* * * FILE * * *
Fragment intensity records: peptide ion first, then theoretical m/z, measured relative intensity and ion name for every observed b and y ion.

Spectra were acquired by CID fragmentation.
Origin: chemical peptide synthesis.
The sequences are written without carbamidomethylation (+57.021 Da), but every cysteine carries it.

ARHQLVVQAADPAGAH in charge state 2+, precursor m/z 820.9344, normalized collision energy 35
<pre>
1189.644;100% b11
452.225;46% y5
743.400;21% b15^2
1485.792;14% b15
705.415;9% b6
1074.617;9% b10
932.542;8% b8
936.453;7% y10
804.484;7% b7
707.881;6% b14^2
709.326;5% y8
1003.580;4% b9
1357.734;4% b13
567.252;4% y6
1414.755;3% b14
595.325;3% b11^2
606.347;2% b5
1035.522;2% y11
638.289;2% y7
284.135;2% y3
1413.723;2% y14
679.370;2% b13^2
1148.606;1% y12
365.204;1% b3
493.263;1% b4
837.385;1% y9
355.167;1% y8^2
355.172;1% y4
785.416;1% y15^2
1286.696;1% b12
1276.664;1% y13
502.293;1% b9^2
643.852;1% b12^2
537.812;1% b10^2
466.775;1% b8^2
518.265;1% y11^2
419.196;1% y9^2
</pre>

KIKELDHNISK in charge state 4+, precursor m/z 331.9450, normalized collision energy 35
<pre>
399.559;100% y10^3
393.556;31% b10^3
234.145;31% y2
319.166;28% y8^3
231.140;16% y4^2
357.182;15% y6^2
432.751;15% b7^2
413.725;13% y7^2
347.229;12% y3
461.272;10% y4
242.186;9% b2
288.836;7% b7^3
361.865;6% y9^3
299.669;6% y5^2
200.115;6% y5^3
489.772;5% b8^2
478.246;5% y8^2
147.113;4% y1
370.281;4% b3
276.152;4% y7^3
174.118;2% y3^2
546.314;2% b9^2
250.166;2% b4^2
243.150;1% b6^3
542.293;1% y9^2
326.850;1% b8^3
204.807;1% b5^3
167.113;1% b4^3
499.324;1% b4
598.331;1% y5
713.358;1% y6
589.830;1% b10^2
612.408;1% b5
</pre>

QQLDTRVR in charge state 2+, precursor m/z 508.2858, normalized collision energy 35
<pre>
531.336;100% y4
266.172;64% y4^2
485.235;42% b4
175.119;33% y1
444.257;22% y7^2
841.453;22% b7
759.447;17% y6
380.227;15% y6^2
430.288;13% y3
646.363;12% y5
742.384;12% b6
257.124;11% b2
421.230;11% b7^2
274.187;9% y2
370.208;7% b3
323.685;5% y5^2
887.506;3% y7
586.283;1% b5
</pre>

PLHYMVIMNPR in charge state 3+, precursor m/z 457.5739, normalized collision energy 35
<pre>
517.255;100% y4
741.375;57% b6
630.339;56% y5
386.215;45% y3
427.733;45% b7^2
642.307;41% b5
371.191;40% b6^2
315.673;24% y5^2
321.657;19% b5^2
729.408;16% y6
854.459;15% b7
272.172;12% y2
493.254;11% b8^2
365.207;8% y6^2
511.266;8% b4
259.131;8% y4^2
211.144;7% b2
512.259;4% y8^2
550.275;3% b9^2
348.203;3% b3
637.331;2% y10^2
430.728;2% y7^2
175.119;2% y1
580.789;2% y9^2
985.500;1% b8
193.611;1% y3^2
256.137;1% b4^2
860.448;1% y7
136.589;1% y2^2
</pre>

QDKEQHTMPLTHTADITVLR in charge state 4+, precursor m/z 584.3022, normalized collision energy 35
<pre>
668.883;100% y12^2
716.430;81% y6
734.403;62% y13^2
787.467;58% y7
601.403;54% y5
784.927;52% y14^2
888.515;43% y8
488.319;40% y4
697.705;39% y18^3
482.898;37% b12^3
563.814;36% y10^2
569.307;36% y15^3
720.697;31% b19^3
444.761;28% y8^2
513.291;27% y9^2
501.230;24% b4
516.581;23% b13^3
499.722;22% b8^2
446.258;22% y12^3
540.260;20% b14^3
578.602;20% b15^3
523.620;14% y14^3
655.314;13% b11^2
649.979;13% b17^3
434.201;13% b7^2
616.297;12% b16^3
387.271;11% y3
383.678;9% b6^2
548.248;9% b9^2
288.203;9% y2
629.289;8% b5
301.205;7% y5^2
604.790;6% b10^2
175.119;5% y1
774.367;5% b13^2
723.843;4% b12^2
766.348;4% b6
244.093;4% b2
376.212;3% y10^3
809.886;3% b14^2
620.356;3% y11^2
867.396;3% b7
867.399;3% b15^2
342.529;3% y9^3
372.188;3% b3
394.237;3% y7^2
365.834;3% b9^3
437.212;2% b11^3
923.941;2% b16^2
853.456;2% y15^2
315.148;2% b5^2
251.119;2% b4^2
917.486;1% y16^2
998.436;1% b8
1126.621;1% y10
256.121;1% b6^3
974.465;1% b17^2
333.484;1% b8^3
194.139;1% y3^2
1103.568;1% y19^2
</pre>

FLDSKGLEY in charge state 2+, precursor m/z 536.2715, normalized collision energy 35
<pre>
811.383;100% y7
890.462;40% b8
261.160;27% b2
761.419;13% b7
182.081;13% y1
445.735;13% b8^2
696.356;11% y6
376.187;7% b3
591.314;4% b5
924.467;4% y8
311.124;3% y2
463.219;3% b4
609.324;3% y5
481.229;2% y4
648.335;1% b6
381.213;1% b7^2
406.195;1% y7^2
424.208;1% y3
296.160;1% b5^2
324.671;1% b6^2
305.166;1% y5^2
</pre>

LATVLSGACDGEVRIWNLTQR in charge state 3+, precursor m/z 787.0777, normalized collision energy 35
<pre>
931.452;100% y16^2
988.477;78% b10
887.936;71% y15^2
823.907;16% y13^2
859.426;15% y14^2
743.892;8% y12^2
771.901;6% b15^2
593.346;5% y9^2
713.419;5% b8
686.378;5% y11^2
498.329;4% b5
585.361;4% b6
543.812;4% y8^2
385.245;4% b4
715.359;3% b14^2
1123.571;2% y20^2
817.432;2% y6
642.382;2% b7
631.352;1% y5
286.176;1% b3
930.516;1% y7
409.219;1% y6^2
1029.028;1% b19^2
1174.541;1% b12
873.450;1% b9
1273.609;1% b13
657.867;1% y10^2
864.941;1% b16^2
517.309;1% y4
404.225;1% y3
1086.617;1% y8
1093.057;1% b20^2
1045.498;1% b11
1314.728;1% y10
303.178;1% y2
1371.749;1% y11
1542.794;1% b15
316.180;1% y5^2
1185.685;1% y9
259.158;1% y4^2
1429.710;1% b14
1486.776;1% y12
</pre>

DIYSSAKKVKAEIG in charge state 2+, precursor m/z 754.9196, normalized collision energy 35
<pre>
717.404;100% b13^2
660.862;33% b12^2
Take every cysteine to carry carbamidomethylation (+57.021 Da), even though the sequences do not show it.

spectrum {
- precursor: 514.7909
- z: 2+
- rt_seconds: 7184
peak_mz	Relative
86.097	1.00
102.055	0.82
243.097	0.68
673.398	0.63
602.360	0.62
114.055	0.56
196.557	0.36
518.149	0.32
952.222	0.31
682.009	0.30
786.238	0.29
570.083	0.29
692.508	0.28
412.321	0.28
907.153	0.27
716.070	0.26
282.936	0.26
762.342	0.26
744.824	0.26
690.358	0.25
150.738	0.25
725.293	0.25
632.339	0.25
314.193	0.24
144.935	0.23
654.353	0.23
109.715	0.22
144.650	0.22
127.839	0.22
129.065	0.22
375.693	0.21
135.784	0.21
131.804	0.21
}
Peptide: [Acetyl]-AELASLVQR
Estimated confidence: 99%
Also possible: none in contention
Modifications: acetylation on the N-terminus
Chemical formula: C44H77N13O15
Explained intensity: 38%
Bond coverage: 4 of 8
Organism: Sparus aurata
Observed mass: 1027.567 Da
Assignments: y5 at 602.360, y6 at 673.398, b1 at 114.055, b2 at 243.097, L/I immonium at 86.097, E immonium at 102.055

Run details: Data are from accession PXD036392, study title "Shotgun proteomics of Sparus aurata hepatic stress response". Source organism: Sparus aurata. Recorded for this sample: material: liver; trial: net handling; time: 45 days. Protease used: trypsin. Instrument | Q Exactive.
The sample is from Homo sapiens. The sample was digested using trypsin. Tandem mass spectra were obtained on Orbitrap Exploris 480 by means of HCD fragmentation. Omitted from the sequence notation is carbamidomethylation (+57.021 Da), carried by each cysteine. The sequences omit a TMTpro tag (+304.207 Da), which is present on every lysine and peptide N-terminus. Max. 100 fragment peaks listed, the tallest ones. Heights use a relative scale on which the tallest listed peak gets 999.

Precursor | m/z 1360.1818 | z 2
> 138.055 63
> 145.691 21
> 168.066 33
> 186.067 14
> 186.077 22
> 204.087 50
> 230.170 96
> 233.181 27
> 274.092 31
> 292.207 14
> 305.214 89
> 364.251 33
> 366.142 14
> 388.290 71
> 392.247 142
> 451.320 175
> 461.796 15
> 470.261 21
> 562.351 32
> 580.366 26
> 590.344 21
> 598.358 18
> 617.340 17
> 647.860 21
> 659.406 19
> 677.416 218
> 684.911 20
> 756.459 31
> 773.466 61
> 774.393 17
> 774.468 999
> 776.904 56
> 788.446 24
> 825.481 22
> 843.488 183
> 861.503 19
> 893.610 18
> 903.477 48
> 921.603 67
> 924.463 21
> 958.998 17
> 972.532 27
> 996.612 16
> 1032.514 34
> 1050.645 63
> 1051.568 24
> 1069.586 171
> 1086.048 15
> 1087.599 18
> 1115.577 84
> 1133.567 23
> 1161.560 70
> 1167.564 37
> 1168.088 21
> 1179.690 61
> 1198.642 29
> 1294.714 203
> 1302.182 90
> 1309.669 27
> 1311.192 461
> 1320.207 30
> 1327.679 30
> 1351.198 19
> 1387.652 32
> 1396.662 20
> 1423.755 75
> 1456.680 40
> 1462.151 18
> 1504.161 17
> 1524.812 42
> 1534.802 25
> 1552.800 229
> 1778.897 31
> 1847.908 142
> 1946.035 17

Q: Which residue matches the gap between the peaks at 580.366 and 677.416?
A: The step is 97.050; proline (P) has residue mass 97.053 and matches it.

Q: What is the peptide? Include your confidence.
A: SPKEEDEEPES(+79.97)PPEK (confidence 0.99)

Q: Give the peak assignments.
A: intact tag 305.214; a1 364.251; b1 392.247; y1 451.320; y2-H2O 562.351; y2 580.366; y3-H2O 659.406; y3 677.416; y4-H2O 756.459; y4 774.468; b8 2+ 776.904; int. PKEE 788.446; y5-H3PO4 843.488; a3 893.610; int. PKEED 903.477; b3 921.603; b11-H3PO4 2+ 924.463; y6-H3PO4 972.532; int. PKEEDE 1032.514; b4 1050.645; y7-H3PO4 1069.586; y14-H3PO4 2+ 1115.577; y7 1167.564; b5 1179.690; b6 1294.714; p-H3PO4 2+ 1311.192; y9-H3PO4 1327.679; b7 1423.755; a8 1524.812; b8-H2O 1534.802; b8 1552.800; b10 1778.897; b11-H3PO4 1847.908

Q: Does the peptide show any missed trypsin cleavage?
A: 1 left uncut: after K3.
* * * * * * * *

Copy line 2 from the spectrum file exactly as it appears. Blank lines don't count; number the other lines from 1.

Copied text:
Spectra were acquired by CID fragmentation.